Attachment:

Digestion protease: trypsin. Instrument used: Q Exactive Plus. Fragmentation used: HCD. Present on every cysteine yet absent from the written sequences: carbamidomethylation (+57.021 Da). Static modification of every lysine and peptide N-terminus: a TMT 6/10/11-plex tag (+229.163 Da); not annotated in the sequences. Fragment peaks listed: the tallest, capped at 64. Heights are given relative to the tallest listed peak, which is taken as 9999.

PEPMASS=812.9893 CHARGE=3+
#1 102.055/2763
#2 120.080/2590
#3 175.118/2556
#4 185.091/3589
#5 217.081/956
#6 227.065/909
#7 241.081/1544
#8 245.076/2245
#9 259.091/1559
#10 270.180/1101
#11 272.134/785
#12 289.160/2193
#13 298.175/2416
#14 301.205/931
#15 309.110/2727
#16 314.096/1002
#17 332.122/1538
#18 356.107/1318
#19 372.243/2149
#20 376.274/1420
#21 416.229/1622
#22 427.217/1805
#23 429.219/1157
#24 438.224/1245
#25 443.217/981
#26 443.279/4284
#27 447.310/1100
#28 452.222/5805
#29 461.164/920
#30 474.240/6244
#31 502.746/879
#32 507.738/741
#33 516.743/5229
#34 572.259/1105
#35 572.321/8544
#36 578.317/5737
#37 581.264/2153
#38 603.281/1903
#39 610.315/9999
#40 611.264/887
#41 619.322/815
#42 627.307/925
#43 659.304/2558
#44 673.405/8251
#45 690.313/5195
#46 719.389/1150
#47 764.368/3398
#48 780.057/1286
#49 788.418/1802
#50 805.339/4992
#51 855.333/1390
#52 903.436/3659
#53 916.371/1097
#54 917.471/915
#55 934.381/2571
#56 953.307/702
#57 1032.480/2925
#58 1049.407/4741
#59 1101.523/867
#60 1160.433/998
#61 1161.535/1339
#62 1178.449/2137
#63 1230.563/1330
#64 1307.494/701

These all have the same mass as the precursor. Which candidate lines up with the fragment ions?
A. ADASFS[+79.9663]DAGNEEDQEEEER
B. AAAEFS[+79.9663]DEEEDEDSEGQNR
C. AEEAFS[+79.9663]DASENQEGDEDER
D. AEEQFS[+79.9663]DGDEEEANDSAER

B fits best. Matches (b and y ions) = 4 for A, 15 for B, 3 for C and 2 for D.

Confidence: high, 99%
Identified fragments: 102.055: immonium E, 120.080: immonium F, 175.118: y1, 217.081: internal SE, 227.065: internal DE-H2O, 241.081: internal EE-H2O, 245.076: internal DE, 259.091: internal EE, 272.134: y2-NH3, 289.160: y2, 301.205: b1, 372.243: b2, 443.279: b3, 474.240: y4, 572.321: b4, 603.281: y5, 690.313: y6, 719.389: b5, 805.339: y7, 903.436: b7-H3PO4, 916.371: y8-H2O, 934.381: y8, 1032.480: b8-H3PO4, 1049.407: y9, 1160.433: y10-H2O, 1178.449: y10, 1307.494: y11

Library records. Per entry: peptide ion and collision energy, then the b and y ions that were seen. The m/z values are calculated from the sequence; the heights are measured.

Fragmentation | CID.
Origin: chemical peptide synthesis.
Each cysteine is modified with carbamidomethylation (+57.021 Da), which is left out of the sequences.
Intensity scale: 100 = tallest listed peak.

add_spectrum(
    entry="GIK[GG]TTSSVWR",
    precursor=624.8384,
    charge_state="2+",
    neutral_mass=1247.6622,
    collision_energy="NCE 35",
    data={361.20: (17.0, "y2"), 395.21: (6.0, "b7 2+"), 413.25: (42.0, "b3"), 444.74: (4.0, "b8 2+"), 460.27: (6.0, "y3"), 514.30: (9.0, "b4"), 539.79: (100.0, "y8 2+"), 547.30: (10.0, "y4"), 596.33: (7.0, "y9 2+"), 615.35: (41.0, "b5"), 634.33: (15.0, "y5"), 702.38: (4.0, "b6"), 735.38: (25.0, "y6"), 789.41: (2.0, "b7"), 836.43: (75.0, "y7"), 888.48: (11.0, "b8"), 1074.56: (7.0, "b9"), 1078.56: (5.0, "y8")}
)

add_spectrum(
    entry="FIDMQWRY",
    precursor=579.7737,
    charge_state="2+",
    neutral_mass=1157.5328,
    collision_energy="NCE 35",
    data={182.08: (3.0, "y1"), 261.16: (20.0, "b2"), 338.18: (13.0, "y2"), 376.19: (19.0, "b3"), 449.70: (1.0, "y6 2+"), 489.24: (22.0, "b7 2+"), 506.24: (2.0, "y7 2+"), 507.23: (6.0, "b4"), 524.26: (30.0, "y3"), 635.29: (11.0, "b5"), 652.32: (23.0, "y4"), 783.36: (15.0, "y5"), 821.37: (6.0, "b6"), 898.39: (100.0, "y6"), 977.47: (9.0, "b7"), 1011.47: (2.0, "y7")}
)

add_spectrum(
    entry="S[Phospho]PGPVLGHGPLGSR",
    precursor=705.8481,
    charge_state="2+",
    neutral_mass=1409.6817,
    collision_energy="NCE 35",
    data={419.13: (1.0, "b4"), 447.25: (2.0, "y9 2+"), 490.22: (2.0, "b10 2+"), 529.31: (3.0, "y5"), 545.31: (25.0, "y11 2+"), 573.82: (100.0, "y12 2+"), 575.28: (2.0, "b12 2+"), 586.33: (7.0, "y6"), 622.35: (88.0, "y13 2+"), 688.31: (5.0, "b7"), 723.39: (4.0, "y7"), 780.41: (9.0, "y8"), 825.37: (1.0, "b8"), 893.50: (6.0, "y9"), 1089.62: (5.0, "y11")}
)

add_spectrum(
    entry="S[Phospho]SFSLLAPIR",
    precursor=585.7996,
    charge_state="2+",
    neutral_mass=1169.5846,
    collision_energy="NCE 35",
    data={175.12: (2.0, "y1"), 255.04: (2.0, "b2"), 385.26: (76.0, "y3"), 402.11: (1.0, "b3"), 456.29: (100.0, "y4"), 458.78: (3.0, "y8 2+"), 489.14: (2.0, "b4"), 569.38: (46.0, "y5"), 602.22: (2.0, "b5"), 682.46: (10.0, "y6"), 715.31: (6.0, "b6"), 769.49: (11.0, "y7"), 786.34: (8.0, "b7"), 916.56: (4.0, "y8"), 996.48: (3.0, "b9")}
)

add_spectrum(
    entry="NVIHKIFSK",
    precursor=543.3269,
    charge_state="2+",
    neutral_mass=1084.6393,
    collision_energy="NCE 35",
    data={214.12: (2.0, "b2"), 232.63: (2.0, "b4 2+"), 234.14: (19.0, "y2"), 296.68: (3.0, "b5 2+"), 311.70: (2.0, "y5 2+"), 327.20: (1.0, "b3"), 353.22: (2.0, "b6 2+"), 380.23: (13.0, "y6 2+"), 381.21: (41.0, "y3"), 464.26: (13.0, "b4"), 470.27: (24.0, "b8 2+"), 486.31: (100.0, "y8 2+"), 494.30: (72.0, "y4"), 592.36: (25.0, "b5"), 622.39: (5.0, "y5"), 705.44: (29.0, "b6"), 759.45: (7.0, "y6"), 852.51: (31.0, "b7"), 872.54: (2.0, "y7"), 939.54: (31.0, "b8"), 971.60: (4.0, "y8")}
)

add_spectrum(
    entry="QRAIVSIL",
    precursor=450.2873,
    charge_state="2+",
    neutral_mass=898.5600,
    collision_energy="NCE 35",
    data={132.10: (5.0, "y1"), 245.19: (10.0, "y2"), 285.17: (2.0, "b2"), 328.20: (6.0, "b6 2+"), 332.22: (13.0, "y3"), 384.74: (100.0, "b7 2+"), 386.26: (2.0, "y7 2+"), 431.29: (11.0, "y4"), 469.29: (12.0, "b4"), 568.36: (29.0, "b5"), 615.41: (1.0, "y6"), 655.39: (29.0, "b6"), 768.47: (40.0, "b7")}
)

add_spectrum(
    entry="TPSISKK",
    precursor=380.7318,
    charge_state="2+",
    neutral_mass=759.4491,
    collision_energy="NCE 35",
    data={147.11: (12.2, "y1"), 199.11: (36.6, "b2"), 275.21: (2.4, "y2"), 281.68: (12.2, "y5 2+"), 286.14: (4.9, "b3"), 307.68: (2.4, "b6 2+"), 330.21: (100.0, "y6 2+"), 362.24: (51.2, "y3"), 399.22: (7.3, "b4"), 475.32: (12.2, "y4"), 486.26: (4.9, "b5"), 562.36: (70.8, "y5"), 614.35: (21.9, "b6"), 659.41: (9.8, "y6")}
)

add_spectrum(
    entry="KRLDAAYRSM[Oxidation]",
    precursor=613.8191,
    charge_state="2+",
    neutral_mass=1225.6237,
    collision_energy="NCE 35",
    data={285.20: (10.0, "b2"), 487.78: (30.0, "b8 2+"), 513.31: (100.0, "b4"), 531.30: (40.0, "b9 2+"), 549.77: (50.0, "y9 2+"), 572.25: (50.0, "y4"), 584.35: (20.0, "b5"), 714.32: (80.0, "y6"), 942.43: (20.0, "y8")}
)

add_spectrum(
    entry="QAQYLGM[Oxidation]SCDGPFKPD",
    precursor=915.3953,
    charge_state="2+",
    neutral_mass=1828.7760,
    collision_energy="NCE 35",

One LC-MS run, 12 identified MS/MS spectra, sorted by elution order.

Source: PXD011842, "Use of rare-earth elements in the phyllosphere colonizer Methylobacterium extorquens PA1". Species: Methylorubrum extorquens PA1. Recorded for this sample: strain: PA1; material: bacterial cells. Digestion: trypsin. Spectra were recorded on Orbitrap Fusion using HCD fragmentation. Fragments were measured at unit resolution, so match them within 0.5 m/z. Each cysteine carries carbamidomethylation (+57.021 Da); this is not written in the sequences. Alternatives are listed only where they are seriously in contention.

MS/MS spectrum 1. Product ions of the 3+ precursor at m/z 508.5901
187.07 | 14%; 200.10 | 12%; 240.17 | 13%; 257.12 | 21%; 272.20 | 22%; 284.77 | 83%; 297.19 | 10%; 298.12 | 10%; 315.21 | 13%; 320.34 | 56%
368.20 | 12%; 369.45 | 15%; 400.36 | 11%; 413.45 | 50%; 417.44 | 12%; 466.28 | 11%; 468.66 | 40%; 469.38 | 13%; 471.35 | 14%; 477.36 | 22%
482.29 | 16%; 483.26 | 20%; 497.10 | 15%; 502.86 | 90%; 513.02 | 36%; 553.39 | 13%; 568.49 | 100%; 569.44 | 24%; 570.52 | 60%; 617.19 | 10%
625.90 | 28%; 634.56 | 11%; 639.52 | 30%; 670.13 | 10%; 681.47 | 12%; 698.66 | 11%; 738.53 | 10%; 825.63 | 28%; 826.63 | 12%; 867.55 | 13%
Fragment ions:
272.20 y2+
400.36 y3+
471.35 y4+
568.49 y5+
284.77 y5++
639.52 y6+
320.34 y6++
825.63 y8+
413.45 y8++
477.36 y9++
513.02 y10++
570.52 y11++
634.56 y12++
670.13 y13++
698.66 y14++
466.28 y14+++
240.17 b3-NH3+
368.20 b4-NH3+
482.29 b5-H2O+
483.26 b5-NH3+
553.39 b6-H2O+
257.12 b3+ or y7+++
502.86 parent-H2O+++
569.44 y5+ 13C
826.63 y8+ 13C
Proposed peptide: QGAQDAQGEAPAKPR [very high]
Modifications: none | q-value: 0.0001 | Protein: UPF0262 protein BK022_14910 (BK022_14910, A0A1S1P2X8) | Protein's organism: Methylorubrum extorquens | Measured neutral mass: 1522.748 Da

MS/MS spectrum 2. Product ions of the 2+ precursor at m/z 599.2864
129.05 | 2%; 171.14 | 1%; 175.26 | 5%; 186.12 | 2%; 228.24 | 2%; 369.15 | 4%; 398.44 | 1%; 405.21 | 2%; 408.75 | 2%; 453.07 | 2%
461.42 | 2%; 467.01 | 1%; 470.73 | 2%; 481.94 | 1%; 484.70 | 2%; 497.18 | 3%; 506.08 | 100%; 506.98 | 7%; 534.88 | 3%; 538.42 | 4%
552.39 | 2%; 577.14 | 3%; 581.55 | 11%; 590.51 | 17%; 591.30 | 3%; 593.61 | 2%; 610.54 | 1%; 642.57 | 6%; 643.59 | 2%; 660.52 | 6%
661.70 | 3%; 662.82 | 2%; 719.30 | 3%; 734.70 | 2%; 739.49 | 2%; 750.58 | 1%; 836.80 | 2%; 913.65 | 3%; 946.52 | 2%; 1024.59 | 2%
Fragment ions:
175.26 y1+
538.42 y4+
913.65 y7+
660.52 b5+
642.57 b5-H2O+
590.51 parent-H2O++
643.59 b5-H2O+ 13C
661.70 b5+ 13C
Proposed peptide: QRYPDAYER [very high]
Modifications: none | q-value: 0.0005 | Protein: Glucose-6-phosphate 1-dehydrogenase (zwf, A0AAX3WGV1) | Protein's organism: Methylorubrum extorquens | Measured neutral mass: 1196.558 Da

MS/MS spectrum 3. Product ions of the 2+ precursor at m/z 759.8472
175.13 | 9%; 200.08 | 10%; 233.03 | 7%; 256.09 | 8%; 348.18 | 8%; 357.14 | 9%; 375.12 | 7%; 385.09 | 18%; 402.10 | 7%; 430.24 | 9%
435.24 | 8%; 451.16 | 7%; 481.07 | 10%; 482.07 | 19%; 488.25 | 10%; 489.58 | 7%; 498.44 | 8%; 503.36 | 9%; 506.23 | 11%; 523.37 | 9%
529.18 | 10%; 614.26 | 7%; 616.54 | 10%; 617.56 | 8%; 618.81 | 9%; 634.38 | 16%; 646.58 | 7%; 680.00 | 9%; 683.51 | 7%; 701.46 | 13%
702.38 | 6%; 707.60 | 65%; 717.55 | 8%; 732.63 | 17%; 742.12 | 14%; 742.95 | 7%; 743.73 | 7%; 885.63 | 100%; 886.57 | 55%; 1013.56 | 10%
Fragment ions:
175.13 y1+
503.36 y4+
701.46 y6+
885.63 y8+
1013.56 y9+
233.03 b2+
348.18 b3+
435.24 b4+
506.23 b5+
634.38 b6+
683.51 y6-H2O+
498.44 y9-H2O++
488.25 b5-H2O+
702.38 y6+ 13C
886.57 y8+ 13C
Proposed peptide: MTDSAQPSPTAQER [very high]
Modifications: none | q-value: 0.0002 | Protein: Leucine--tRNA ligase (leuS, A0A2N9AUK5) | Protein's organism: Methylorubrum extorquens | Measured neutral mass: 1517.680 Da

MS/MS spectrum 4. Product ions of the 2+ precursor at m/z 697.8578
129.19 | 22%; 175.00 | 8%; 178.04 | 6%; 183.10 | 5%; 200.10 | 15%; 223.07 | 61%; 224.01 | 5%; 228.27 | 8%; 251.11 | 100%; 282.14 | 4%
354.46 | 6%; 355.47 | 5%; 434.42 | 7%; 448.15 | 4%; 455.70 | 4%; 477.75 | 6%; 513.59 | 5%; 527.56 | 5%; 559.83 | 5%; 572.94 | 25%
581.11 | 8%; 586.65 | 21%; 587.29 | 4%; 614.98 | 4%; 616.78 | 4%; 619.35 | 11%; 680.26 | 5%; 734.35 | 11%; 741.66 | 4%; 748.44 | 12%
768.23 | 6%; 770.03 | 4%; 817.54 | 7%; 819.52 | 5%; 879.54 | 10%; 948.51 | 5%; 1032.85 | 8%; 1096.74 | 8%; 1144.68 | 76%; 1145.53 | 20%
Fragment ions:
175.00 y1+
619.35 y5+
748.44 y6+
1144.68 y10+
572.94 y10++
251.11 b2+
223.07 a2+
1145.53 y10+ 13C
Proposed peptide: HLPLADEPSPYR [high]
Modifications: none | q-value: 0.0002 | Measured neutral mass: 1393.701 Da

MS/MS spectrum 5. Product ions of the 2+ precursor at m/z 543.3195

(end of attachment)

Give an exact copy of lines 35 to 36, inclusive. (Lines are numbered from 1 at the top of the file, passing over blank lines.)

#33 516.743/5229
#34 572.259/1105